SINGAPORE (Reuters) — Dutch bank ING Group ING.AS has hired JPMorgan (JPM.N) to advise on the sale of ING’s private banking business in Europe and Asia, which could fetch more than $1 billion, sources told Reuters on Thursday.
The sale is part of ING’s move to raise cash after being hit badly by the global credit crisis, which forced it into a loss in 2008 and led to the Dutch government injecting 10 billion euros into the bank.
“The deal could be over a billion dollar,” said a source with direct knowledge of the deal, adding JPMorgan is advising the firm. “But it’s a bit early in the process.”
ING declined to comment and JPMorgan was not available to comment.
The Dutch bank has been working on a program to reduce risks, raise up to 8 billion euros from asset sales and exit from 10 of 48 countries where it operates.
“I think it is a good sign that will give an extra buffer to ING. Secondly, in private banking, ING will never become a world leader. Strategically it makes sense (to sell),” Rabo Securities analyst Cor Kluis said.
Kluis said he did not expect ING to sell its Dutch private banking business, which administered 20 billion euros in assets out of the total 62 billion euros the Dutch bank had under management at the end of 2008.
He also said a price of more than $1 billion for the operations, excluding the Dutch unit, was possible.
The sale of ING’s private bank unit, which was loss-making in the fourth quarter of 2008, may take a few months and could draw interest from global and Asian players, a second source with knowledge of the deal said.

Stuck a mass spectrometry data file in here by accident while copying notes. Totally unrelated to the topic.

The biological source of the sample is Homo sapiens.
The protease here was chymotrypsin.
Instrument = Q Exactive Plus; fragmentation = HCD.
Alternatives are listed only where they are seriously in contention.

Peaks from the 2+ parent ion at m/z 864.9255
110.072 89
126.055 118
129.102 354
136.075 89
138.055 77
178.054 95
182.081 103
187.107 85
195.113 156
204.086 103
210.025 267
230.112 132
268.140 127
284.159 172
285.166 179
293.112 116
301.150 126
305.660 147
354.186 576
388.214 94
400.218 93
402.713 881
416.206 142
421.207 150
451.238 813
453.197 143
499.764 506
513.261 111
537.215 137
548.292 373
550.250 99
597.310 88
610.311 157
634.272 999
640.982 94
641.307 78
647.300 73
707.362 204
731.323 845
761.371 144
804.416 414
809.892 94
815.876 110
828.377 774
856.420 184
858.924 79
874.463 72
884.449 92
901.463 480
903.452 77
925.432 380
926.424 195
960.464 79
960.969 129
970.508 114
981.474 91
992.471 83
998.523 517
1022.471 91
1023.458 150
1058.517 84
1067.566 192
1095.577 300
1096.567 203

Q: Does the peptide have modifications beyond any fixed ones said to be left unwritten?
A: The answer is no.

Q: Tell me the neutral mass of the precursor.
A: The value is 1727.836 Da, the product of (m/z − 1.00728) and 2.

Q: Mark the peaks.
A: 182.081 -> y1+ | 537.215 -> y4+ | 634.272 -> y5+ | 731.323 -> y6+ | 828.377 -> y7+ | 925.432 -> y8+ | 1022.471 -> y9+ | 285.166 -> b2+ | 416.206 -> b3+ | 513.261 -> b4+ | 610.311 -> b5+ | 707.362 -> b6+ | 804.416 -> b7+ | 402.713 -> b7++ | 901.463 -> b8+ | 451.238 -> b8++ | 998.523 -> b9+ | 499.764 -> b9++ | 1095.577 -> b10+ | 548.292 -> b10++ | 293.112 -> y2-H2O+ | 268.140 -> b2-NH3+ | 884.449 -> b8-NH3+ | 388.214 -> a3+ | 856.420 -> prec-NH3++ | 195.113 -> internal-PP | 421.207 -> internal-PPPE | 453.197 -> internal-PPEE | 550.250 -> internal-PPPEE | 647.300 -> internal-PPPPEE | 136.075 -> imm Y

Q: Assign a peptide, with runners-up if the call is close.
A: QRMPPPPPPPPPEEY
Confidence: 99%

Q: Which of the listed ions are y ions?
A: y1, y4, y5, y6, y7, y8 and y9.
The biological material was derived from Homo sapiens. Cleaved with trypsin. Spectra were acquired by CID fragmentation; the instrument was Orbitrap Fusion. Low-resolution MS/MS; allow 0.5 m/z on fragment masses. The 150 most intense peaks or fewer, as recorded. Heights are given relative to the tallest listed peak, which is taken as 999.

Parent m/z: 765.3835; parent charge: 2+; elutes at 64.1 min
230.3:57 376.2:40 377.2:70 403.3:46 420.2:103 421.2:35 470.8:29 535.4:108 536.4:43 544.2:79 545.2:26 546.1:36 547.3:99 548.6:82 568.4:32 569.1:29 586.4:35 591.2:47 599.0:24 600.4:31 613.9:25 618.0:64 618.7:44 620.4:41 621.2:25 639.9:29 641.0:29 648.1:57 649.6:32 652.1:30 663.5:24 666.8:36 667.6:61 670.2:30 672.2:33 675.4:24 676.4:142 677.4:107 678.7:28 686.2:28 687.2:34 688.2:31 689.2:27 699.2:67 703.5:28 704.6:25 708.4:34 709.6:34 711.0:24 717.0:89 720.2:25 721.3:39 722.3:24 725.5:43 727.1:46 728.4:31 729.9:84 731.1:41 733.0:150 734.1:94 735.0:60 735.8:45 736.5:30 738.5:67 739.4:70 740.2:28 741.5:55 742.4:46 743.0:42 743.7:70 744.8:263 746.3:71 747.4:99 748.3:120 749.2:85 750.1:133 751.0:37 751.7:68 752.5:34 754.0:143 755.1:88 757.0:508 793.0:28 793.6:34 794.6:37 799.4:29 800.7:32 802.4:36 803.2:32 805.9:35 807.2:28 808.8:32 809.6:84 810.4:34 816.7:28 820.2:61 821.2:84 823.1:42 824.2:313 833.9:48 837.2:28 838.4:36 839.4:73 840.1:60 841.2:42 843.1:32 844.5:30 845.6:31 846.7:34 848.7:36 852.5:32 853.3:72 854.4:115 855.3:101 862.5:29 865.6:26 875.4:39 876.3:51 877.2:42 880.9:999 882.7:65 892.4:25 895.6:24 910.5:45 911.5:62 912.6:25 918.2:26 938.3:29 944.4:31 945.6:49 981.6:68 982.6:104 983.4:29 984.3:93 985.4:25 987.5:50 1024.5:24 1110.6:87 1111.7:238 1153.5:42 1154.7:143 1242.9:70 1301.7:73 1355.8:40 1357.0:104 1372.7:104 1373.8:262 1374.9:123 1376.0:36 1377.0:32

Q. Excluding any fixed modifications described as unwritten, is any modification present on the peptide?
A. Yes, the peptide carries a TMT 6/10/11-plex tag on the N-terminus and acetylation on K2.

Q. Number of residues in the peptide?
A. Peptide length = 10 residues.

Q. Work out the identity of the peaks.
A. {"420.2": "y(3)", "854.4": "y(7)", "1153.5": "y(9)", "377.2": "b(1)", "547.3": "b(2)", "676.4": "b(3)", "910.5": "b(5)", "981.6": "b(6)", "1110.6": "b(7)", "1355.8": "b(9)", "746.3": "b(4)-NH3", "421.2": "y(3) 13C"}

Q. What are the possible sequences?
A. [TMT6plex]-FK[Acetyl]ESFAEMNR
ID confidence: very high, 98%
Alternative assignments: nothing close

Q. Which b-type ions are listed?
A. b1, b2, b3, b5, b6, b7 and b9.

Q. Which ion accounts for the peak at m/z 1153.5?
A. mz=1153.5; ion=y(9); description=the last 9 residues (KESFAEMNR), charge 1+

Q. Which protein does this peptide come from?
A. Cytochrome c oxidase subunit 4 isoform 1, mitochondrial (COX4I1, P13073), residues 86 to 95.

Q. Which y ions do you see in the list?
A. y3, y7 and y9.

“Maybe the Australians would be interested or large Euro commercial banks,” said a Singapore-based private banker who is not involved in the deal.
The sources declined to be identified because the deal is not public yet.
ING Private Banking made a loss of 12 million euros in the fourth quarter of 2008 due to loan loss provisions at Private Banking Asia, the bank said in February.
ING announced in November the sale of its private banking operations in Curacao to Dutch private bank Van Lanschot (VLAN.AS) to focus its operations on Europe and Asia. The unit managed 500 million euros of assets.
ING shares were unchanged at 7.90 euros by 0858 GMT, in line with the rest of the DJ Stoxx European Insurance index .SXIP.
Additional reporting by Gilbert Kreijger in Amsterdam; Editing by Kevin Lim/Muralikumar Anantharaman/Marie Maitre